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Supermax Murder Trial of Mexican Mafia Leader Reveals Complexity of Brutal Prison Gang Politics

May 5, 2015  |  Posted by: JammedUp Staff
Supermax Murder Trial of Mexican Mafia Leader Reveals Complexity of Brutal Prison Gang Politics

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From the Denver Post

They walked slowly, hobbled by age more than by the clinking ankle and waist chains they wore as they entered the federal courtroom. But by no means could they be considered weak, at least not in a prison-culture sense. Like murder victim Manuel “Tati” Torrez, 63, the three trial witnesses had earned reputations for ruthlessness by leading the most violent prison gangs in America: the Aryan Brotherhood, the Mexican Mafia and the Black Guerilla Family.

The U.S. Bureau of Prisons had placed each of them in Florence in the Administrative Maximum U.S. Penitentiary, the highest security prison in the United States, or “Supermax,” after labeling them and some 415 others the most dangerous prisoners in the federal system.

Their testimony was intended to persuade jurors in the first-degree murder trial of Silvestre “Chikali” Rivera, 57, that prison culture dictated that he either stomp Torrez to death on April 21, 2005, or be killed himself.

The jury didn’t buy the argument and found him guilty on April 21, the 10-year anniversary of the murder, rejecting the premise that prisoners should be tried under different standards because of the unique characteristics of Supermax. Rivera will spend the rest of his life in prison.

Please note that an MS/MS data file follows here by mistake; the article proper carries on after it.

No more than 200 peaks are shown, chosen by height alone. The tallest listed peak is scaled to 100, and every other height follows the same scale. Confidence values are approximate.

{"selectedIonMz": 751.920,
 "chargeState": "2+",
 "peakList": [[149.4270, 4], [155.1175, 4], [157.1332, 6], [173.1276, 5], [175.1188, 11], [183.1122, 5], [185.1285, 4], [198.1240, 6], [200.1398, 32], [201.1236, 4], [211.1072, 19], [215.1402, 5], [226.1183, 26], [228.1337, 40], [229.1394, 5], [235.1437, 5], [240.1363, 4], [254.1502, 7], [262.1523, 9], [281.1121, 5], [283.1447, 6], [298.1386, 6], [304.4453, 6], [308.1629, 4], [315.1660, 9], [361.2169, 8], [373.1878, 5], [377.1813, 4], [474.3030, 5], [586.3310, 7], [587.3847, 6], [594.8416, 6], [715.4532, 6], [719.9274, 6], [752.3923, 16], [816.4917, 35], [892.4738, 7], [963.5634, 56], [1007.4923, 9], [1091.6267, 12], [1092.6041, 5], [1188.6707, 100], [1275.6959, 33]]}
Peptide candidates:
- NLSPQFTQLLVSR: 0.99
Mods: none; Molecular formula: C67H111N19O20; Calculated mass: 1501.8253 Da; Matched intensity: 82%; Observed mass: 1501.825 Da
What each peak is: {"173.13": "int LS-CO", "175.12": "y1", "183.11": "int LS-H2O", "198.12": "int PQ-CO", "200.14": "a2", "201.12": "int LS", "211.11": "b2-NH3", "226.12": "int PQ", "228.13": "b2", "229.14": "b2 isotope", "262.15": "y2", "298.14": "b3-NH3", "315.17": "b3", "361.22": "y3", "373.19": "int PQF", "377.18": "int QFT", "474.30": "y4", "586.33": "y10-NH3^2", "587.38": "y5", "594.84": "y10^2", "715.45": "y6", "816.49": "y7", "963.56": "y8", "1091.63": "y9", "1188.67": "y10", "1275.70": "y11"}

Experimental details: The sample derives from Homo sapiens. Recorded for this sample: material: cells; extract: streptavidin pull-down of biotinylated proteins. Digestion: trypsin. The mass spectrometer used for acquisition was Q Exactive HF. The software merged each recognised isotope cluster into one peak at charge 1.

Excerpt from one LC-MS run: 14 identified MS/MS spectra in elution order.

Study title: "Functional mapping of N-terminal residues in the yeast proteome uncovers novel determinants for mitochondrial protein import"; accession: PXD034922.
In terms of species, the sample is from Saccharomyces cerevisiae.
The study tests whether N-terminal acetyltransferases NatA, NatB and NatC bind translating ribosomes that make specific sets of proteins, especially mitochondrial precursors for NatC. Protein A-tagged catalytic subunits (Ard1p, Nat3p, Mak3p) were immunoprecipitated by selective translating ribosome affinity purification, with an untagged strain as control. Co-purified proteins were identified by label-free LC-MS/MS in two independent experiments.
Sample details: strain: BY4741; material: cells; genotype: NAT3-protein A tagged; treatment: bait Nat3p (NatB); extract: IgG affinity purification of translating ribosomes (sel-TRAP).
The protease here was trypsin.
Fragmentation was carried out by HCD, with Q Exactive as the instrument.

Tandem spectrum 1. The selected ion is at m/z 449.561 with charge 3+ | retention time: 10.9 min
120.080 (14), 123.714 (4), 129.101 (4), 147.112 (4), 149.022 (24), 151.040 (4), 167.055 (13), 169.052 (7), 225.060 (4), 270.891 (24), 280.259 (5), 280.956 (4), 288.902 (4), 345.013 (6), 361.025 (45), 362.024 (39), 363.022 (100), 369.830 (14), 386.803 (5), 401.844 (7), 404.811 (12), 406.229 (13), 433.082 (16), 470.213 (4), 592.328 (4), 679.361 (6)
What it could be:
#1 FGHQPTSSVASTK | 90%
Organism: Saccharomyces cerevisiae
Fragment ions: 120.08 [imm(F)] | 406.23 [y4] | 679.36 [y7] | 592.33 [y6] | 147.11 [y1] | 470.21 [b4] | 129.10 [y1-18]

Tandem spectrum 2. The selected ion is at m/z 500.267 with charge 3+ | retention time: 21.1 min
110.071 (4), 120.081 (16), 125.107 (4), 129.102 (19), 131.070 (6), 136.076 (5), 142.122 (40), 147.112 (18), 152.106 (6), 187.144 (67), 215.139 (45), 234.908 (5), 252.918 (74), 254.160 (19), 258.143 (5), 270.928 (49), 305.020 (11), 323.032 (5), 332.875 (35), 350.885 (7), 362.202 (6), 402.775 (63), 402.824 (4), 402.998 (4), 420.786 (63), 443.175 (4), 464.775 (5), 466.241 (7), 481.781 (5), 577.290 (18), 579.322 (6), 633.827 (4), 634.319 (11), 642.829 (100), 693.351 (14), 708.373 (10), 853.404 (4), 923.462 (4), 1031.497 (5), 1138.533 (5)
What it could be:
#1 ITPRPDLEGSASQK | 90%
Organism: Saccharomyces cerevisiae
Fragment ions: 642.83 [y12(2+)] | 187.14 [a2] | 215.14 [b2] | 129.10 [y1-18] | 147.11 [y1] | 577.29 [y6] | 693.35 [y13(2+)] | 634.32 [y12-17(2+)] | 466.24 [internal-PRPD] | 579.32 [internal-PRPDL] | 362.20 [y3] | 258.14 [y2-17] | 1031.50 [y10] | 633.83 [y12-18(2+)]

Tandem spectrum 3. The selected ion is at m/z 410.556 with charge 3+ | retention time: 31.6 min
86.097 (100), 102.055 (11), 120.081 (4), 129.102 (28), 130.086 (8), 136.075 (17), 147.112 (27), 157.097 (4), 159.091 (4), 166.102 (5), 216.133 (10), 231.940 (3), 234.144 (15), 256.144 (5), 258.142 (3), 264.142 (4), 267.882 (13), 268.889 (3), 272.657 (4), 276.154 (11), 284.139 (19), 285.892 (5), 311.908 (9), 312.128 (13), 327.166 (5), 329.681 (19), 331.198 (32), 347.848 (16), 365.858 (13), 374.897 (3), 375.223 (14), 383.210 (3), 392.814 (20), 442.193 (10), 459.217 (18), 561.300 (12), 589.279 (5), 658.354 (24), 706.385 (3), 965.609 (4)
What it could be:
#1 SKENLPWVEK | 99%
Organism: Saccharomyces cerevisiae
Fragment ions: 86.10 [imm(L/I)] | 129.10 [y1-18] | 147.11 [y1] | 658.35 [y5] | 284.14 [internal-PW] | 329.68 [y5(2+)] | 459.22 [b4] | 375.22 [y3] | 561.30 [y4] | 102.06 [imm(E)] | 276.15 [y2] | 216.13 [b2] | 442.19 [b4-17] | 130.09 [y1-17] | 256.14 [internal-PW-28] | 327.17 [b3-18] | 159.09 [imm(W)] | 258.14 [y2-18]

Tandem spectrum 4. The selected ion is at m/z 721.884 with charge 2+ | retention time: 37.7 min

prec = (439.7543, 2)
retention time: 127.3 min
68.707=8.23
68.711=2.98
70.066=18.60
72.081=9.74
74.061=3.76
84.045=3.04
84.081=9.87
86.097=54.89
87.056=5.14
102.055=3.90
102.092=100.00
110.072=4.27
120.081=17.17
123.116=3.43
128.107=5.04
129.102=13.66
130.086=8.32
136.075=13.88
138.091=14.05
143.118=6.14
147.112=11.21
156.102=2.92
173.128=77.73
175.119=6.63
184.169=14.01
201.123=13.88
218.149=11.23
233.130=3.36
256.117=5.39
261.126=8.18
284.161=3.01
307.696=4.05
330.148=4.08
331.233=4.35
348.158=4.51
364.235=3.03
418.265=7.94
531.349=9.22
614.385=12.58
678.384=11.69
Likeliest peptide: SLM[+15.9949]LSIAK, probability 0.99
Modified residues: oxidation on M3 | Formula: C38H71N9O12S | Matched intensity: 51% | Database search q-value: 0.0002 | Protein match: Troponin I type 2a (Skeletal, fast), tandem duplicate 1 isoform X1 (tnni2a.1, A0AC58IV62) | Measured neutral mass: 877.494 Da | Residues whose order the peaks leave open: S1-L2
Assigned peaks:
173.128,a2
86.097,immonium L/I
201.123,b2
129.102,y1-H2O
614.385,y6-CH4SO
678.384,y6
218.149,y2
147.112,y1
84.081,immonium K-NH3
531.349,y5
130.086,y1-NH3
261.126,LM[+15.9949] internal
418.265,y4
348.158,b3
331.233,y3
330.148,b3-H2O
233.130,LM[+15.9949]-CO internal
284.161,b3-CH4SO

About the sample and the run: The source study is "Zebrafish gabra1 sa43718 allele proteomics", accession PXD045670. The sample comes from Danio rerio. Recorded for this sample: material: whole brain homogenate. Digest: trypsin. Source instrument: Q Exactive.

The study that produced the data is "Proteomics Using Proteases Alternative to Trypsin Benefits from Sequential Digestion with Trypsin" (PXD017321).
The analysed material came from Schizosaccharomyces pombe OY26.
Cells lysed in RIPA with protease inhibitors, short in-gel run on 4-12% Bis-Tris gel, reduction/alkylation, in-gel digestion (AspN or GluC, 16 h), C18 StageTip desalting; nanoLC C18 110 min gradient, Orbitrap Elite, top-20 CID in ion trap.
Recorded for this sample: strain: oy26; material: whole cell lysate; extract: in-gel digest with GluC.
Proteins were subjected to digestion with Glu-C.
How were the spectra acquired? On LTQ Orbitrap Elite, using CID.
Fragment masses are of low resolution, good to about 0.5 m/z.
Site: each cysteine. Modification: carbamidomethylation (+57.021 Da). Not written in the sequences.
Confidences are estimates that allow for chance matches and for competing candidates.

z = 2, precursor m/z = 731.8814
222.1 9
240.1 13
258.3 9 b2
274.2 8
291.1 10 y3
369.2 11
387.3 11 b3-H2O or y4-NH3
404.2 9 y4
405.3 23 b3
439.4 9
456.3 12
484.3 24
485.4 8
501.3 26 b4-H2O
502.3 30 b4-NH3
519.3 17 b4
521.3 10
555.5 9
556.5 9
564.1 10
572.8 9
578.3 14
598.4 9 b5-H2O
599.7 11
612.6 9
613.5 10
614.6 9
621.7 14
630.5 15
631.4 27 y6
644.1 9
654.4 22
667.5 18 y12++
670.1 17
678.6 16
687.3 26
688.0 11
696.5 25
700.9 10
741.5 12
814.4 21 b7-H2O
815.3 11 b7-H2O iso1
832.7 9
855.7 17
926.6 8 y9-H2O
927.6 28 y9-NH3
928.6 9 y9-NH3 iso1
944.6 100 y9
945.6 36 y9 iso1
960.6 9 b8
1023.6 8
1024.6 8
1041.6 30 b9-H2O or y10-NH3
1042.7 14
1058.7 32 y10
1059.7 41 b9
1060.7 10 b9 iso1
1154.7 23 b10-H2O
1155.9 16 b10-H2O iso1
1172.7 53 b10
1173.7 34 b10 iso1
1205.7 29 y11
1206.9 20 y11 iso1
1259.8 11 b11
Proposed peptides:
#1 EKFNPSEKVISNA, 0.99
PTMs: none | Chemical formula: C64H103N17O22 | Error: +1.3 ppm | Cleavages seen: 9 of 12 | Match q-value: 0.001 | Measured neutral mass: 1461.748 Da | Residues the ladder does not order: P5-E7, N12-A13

But while they spoke matter-of-factly about bloody hand-to-hand combat with cell-made knives, they characterized a hierarchy of leadership similar in some ways to the military or mainstream society.

Prison etiquetteThough prison is largely a young man’s world, gang members called “soldiers” take their orders from silver-haired “shot-callers” who decide who pays cell-house “rent” to stay safe, and who lives or dies.

Bald-headed, stooped, with admitted prostate ailments, James Holiday, 73, wore grandfatherly glasses and testified about doing stabbings in a soft voice. He admitted being a founding member of the Black Guerilla Family, one of California’s four most-violent prison gangs.

He said that when ordered by a gang leader, even one who is elderly and ill, soldiers must kill when ordered. Gang members have been ordered to kill siblings. If they didn’t do it, they could be killed.

Wayne Bridgewater, 63, an Aryan Brotherhood shot-caller who killed four men in federal prisons, strode slowly, deliberately to the witness stand. His face was wrinkled but he still amply filled out a white prison T-shirt. Bridgewater gave a primer on prison etiquette, describing why Torrez asking for Rivera’s shoes on the day of the fatal beating was a deadly challenge.

“If someone did that to me, personally, I would attack him. It’s just blatant disrespect. He might as well have just walked up and slapped me,” Bridgewater testified.

He agreed with correctional officers who testified that Supermax houses dangerous gang leaders, and that many of them have gray hair.

Prosecutors used the gang etiquette against Rivera during the trial by pointing out that to sanction the hit of a Mexican Mafia leader, Richard Santiago would have needed a “green light” from two other Mexican Mafia leaders. Defense witness Daniel Vasquez, a former warden of San Quentin and an expert on the Mexican Mafia, acknowledged as much under cross-examination. Inside Supermax at the time were two leaders of the Mexican Mafia: Ruben “Nite Owl” Castro, then 45, and Adolph “Champ” Reynoso, then 61.